Thomas Cook, World’s Oldest Travel Company Collapses

Experts say, Thomas Cook collapse equal to “a 7-magnitude earthquake.”

In Greece just like other destinations news of Thomas Cook’s collapse is the equivalent to a “7-magnitude earthquake,” for the island, Michalis Vlatakis, president of the Association of Cretan Travel and Tourism Agencies has told newsmen outlets.

The terse statement on their website says it all: “Thomas Cook UK Plc and associated UK entities have entered Compulsory Liquidation and are now under the control of the Official Receiver. The UK business has ceased trading with immediate effect and all future flights and holidays are cancelled. A dedicated support service is being provided by The Civil Aviation Authority to assist customers currently overseas and those in the UK with future bookings.”

How it all began:

It’s been a long journey for travel firm Thomas Cook since its formation in rural Leicestershire during the early Victorian era.

Founded in Market Harborough in 1841 by businessman Thomas Cook, the fledgling company organised railway outings for members of the local temperance movement.

Some 178 years later, it had grown to a huge global travel group, with annual sales of £9bn, 19 million customers a year and 22,000 staff operating in 16 countries.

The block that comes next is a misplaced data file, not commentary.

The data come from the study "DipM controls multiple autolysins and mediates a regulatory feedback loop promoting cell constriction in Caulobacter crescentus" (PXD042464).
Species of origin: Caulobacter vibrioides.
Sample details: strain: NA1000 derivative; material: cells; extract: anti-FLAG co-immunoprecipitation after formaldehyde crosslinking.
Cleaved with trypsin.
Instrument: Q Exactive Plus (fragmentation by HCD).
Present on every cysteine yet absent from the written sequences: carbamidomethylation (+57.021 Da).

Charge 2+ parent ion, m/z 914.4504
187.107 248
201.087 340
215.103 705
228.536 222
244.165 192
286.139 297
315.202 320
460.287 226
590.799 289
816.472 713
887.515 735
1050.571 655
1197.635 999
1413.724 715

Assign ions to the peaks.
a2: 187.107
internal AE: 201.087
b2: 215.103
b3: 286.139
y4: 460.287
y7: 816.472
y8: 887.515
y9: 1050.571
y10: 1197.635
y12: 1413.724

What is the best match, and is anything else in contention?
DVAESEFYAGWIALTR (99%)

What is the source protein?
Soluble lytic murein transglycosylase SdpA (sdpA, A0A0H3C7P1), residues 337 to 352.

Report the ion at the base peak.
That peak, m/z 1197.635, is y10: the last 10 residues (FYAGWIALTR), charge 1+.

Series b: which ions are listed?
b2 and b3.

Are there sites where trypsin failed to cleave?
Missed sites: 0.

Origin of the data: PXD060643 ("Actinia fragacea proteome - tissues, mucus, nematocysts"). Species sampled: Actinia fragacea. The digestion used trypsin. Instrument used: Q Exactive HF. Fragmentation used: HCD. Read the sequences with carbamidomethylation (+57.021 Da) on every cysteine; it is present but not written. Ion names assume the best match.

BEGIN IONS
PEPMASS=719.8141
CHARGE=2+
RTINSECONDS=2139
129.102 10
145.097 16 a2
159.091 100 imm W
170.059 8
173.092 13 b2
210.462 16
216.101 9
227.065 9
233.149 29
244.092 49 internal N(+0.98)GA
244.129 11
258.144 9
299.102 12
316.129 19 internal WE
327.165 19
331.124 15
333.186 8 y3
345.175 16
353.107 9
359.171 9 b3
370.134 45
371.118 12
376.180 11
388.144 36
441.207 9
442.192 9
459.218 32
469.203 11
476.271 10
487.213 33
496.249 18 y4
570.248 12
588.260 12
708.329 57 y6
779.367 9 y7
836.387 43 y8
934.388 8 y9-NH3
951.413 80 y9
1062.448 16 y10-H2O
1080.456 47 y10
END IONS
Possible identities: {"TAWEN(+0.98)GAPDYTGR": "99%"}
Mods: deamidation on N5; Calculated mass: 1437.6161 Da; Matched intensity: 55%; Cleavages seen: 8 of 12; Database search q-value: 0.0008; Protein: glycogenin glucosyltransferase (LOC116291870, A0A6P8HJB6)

Thomas Cook had a chequered history, including being nationalised in 1948 – when it became part of the state-owned British Railways – and owning the raucous Club 18-30 youth brand, which it recently closed after failing to find a buyer.

However, just as the travel world had progressed from temperance day trips, so the modern business and leisure market was also changing, and at a far faster pace than in previous decades.

The firm’s fate was sealed by a number of factors: financial, social and even meteorological.

As well as weather issues, and stiff competition from online travel agents and low-cost airlines, there were other disruptive factors, including political unrest around the world.

In addition, many holidaymakers had become used to putting together their own holidays and not using travel agents.

Last summer, shares in Thomas Cook were trading at just below 150p. But after a series of profit warnings, the price had fallen to just a fraction of that. Earlier this year, analysts at Citigroup bank described the travel firm’s shares as “worthless”.

In May, Thomas Cook reported a £1.5bn loss for the first half of its financial year, with £1.1bn of the loss caused by the decision to write down the value of My Travel, the business it merged with in 2007.

However, it warned of “further headwinds” for the rest of the year and said there was “now little doubt” that Brexit had caused customers to delay their summer holiday plans.

The company then put its airline up for sale in an attempt to raise badly-needed funds.

Thomas Cook later announced it was in advanced talks with its banks and largest shareholder, China’s Fosun.

The troubled operator hoped to seal a rescue led by Fosun, but the creditor banks issued a last-minute demand that the travel company find an extra £200m, which it was unable to do.

Meanwhile, the Greek Tourism Association says the operator’s collapse will need “quick and effective responses.”